Mind & Matter


Multiple Memory Material Technology

Submit A Comment | View Comments


Shape Memory Alloys (SMA) have generated a lot of recent interest, given their ability to change shape and return to a ‘memorized’ state under different temperature conditions. This so-called hysteresis effect typically involves a transition between two states: the original, cold-forged shape and a new desired shape.

A research team at the University of Waterloo has recently announced an enhancement to this two-way effect, however. The newly developed Multiple Memory Material Technology (MMMT) allows several shape memories to be embedded within a single object, allowing the transition between many shapes at different target temperatures. An object may even be subdivided into different parts with different MMMT properties.

According to University of Waterloo engineer Ibraheem Khan, "This ground-breaking technology makes smart materials even smarter. In essence, a single material can be programmed to remember more shapes, making it smarter than previous technologies."



Comments (1 Total)

  • Posted by: Elaine Ng | Time: 1:02 PM Monday, September 06, 2010

    Hi I am Elaine Ng Yan Ling and have spent my MA in Design for Textile Futures at Central Saint Martins College of Arts and Design exploring the function of shape-memory materials. I have focused on how the behaviour of natural elements can be manifested in man-made materials to enhance modern architecture and interior design. My design principle is based on Biomimicry, focusing on hybrid materialisation of craft and technology. By programming shape memory materials I explore how tectonic movement can be achieved through natural responses to heat, light and electricity. Techno-Naturology is my latest discovery in the relationship between natural formations and technology design. Techno-Naturology is the use of artificial technology to activate and simulate natural reactions. The concept of ‘Naturology’ tectonic motion is not only about mimicing the behaviour of nature, but also a means of evoking natural movement within an urban landscape. I would like to share my shape memory material in design with you, the following links shows how my design reacts with the shape memory material reacts with the change in temperature. http://vimeo.com/14522270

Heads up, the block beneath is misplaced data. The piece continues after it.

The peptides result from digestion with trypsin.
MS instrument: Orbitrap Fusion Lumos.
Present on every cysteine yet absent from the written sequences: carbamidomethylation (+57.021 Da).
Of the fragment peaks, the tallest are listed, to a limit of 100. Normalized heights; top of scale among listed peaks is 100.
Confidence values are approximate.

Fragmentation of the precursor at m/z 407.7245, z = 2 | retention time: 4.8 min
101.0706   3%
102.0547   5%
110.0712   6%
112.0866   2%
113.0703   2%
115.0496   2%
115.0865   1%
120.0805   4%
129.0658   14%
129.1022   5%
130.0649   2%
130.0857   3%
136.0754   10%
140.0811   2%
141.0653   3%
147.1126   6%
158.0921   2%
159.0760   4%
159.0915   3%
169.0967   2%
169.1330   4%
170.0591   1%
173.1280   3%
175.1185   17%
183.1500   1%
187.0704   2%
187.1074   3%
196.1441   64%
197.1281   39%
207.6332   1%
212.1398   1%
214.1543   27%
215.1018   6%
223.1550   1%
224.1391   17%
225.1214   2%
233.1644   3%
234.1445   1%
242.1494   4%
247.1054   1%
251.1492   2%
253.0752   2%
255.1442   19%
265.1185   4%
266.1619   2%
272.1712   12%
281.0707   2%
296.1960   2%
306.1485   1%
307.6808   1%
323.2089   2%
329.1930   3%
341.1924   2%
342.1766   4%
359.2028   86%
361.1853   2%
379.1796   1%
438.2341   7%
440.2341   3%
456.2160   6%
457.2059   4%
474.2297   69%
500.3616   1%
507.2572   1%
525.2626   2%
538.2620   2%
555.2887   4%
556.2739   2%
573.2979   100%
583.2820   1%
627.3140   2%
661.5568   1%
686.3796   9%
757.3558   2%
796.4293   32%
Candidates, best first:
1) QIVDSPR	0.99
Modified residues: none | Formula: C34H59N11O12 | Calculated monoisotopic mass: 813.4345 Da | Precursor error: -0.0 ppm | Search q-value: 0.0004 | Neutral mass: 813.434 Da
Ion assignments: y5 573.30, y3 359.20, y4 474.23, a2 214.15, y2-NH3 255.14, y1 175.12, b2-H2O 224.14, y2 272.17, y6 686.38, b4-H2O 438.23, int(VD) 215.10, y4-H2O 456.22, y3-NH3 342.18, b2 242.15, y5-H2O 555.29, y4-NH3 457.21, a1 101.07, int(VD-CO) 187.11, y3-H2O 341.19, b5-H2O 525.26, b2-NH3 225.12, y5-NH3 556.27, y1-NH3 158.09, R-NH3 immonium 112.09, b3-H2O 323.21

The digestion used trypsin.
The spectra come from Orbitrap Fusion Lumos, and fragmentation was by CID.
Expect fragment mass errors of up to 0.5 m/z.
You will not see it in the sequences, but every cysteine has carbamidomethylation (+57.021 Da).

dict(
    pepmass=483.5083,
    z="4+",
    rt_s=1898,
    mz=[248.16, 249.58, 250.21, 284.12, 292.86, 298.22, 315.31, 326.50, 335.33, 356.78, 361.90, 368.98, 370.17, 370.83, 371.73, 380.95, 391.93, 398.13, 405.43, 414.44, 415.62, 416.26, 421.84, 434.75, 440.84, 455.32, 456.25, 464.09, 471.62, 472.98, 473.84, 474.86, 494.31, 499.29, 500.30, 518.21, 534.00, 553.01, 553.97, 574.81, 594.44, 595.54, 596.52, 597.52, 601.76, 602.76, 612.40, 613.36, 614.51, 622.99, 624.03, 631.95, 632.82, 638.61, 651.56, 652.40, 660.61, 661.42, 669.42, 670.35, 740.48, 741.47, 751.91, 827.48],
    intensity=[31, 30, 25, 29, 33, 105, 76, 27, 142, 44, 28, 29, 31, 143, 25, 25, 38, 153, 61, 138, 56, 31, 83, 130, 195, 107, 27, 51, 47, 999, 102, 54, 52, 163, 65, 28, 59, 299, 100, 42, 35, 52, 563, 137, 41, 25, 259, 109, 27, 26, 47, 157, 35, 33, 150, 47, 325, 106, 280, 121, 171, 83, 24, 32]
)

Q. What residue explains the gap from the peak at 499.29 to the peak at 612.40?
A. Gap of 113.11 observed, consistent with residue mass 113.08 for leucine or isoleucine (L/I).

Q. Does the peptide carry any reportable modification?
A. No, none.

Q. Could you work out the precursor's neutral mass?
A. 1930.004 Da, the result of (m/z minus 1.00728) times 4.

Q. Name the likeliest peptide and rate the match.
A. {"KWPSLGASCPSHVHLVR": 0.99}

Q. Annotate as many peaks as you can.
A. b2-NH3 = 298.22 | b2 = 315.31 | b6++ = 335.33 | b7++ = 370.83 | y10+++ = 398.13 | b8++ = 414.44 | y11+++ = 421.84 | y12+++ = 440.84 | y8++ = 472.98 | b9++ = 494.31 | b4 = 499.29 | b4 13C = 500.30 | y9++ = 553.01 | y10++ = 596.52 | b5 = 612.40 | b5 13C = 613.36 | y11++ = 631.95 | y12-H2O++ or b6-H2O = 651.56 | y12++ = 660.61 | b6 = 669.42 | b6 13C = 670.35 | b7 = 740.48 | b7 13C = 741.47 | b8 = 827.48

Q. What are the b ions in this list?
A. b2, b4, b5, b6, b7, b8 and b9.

Report this as offensive

Comment on this Post

Post your comment below. If you wish, enter a username and password though they are not required. Please read our Content Guidelines before posting.


Enter the code shown in the image

Username is optional


Enter a password if you want a username


About the Blogger

Blaine Brownell

thumbnail image Minnesota-based architect and author Blaine Brownell, AIA, is a self-defined materials researcher and sustainable building adviser. His "Product of the Week" emails and three volumes of Transmaterial (2006, 2008, 2010) provide designers with a steady flow of inspiration—a 21st-century Grammar of Ornament. Blaine has practiced architecture in Japan and the U.S. and has been published in more than 40 design, business, and science publications. The recipient of a Fulbright fellowship for 2006–07, he researched contemporary Japanese material innovations at the Tokyo University of Science. He currently teaches architecture and co-directs the M.S. in Sustainable Design program at the University of Minnesota. His book Matter in the Floating World was published by Princeton Architectural Press in 2011.